On the Complexity of Minimum Path Cover with Subpath Constraints for Multi-assembly

Lecturer : 
Alexandru Tomescu, University of Helsinki
Event type: 
HIIT seminar
Event time: 
2013-12-18 13:15 to 14:00
Aalto University, Computer Science Building, lecture hall T6

Multi-assembly problems have gathered much attention in the last years, as Next-Generation Sequencing technologies have started being applied to mixed settings, such as reads from the transcriptome (RNA-Seq), or from viral quasi-species. One classical model that has resurfaced in many multi-assembly methods (e.g. in Cufflinks, ShoRAH, BRANCH, CLASS) is the Minimum Path Cover (MPC) Problem, which asks for the minimum number of directed paths that cover all the nodes of a directed acyclic graph. The MPC Problem is highly popular because the acyclicity of the graph ensures its polynomial-time solvability. In this talk, we consider two generalizations of it dealing with integrating constraints arising from long reads or paired-end reads; these extensions have also been considered by two very recent methods, but not fully solved.

More specifically, we study the two problems in which also a set of subpaths, or pairs of subpaths, of the graph have to be entirely covered by some path in the MPC. We show that in the case of long reads (subpaths), the generalized problem can be solved in polynomial-time by a reduction to the classical MPC Problem. We also consider the weighted case, and show that it can be solved in polynomial-time by a reduction to a min-cost circulation problem. As a side result, we also improve the time complexity of the classical minimum weight MPC Problem. In the case of paired-end reads (pairs of subpaths), the generalized problem becomes NP-hard, but we show that it is fixed-parameter tractable (FPT) in the total number of constraints. This computational dichotomy between long reads and paired-end reads is also a general insight into multi-assembly problems.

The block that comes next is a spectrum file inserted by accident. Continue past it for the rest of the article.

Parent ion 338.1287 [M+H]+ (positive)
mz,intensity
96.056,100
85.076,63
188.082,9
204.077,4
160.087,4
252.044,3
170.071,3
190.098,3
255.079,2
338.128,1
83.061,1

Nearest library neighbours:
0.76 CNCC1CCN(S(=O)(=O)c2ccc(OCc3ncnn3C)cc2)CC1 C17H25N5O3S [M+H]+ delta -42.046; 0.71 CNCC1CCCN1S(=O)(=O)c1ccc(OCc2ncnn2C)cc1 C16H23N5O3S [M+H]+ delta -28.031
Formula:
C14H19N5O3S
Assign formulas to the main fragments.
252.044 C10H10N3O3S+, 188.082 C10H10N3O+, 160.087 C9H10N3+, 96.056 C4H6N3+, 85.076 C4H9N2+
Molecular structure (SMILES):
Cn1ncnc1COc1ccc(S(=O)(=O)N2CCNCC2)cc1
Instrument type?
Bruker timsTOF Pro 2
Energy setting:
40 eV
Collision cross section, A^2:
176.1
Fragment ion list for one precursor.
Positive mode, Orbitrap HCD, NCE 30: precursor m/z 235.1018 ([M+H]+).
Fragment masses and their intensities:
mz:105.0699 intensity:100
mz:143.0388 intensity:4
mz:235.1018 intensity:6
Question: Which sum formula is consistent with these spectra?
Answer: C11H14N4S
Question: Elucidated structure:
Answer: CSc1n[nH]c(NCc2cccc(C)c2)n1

About the speaker:
Alexandru Tomescu (http://www.cs.helsinki.fi/u/tomescu/) received his PhD in Computer Science from the University of Udine, Italy in 2012. He is a Postdoctoral Researcher in the Genome-Scale Algorithmics group at the Department of Computer Science, University of Helsinki. His research is focused on solid algorithmic and combinatorial techniques applied to biologically motivated problems.

Last updated on 9 Dec 2013 by Antti Ukkonen - Page created on 9 Dec 2013 by Antti Ukkonen